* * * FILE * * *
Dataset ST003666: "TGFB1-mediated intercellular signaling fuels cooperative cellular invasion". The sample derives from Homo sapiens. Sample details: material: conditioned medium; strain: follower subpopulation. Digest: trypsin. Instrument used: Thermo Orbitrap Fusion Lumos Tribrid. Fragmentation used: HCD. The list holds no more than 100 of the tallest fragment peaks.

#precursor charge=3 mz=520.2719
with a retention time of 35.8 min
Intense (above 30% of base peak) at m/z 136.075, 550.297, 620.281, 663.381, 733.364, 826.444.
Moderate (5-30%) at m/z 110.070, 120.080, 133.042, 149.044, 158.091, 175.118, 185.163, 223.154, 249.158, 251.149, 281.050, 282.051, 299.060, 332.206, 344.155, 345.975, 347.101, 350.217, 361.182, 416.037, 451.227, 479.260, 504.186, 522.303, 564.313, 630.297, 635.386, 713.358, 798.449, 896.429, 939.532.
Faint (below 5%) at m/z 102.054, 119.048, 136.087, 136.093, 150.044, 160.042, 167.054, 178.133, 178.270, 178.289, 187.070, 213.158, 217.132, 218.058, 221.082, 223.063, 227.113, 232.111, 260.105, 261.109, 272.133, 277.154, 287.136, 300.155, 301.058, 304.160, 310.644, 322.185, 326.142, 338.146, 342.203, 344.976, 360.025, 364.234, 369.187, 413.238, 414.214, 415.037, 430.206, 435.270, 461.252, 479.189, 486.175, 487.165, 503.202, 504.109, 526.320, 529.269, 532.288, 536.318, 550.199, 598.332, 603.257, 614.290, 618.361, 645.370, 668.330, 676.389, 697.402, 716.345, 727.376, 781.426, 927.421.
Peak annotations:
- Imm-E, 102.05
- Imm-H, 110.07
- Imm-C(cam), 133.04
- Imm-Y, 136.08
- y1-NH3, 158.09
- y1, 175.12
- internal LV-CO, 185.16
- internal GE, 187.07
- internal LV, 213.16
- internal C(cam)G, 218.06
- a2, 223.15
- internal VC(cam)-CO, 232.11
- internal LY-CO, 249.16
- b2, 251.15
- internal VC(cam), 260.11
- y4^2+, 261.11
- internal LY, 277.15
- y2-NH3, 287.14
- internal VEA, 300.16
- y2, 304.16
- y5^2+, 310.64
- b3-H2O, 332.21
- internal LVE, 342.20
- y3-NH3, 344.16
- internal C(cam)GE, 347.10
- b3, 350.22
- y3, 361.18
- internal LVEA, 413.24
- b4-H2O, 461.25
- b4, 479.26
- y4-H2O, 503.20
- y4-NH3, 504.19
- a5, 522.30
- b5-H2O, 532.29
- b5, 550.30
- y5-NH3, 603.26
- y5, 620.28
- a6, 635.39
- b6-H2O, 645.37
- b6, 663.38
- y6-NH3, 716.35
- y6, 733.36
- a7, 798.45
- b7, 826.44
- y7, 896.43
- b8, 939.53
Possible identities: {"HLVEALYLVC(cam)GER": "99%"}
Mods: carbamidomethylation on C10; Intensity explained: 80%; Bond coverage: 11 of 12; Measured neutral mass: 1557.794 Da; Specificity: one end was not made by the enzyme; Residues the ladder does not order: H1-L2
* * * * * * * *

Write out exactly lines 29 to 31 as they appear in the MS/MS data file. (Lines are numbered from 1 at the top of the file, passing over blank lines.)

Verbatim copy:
- b3-H2O, 332.21
- internal LVE, 342.20
- y3-NH3, 344.16